Without family and with little ceremony, the funerals of five men – either homeless or known to homeless services – are taking place in Dublin this week.
Paid for by the Dublin Coroner’s Office and lasting less than five minutes each, the burials took place early in the morning at Dardistown Cemetery.
They come amid renewed calls for ‘critical incident’ reviews of homeless deaths to examine any gaps in the services they have engaged with and whether the deaths were preventable.
At 8:40 a.m. on Tuesday, Polish nationals Miroslav Sierakowski (36) and Robert Matacz (47) were buried together in a plot reserved for what is called “contractual funerals”. More than 30 such burials have taken place in Ireland in the past two years, with the graves flanked by unmarked headstones.
Father Eoin Thynne, invited by Trust founder Alice Leahy, said Mr Matacz had “many jobs”, including as a delivery driver and factory worker before becoming homeless. Mr Miroslav, he said, had “a great sense of humor” and was “extremely courteous”.
Representatives from homeless charities, the Order of Malta and the Mendicity Institution, as well as Ms Leahy, were present.
Mr. Matacz died at the Mater on June 10 of “natural causes”, the coroner’s office said. He said an inquest into Mr Sierakowski’s death would take place “in due course”. He died in St James’s Hospital on October 21.
Mr Sierakowski spoke to The Irish Times in December 2018, saying he had been in Ireland for two years and previously worked with a wholesaler. After being hospitalized for a long time after an operation, he lost his job and then his rental room. One of his biggest struggles, he said, was his inability to get enough sleep on the streets or in hostels. He hoped then that his participation in a community employment program would help him get back on track.
At 8.20am on Wednesday, the funerals of Gheorghita Ghiba (47) from Romania and Anthony Turner, from Rathfarnham and whose age is unknown, were attended by just four gravediggers and civilian celebrant Gearoid Ferrick.
Mr Ghiba was found dead on May 24 at Wolfe Tone Quay in Dublin. An investigation will be held “in due course”.
Mr Turner, who was not homeless but used some catering services provided by homeless charities, died on May 12. Mr Ferrick said he would also attend the funeral on Thursday of Thomas Mullen, from Dublin 10, in the same plot.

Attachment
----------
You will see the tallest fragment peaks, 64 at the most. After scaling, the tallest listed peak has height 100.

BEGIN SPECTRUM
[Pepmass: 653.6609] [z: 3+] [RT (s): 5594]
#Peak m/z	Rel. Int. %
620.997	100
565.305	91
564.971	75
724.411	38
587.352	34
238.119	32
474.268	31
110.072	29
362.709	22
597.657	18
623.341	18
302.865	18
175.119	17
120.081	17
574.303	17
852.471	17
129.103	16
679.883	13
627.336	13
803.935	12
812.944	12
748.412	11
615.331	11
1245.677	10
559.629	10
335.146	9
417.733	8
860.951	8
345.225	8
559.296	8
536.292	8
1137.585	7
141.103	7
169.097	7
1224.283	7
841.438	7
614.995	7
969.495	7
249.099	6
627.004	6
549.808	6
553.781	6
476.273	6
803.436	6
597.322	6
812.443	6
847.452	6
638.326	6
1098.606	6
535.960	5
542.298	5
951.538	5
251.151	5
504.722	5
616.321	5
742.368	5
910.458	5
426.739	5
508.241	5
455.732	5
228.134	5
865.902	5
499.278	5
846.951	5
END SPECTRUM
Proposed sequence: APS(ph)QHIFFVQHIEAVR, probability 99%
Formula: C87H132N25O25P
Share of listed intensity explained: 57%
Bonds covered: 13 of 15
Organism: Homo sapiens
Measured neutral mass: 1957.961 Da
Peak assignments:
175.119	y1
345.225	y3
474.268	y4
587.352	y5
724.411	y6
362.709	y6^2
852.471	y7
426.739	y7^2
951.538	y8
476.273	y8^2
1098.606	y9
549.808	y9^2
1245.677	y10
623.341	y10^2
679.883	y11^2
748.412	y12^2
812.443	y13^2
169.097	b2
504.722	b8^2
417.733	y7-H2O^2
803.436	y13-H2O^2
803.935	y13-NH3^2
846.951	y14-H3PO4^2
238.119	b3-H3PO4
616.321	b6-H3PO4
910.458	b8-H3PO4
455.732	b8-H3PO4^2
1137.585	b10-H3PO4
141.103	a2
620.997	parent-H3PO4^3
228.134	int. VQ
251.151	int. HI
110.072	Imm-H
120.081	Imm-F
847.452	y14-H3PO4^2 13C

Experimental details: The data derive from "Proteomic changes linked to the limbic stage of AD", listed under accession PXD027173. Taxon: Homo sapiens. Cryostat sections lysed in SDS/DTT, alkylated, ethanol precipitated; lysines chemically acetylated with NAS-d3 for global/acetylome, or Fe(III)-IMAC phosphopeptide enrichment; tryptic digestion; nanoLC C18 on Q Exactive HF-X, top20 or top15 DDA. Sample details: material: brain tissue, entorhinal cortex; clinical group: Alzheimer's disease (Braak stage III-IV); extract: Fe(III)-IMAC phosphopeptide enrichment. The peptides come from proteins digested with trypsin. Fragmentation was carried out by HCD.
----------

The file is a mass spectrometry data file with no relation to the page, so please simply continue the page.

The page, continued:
‘It’s so sad’
He described his role as “bidding them a final farewell and wishing them good luck and eternal rest”.
“It’s so sad,” he said. “These men were babies of certain mothers and regardless of their life stories, they were loved.”
A spokeswoman for the coroner’s office said the burials took place months after the deaths because “it can take time to establish details of family and next of kin.
“We need to do our due diligence before the burial takes place.”
The office “arranges and is responsible for payment of certain funerals” where families not residing in Ireland are unable to arrange for the repatriation of remains, or where family cannot be found to arrange a funeral.
In his report on mortality among the homeless, published last year, Dr Austin O’Carroll, founder of Safetynet, called for the establishment of a “critical incident analysis framework” to examine each death of a homeless person and to learn from them, and for “five-year reports on trends in mortality”.
Its recommendations have been taken up by the Oireachtas Committee on Housing and Safeguarding Ireland “to try to learn from what has happened with a view to improving services”.
A spokeswoman for the Dublin Area Homeless Executive said that although it recorded deaths among the homeless, it did not examine the circumstances. He is cooperating in a pilot study of homeless mortality conducted by the Health Research Board. The 2019 death study aims “to better understand mortality” among the homeless population, a council spokesperson said.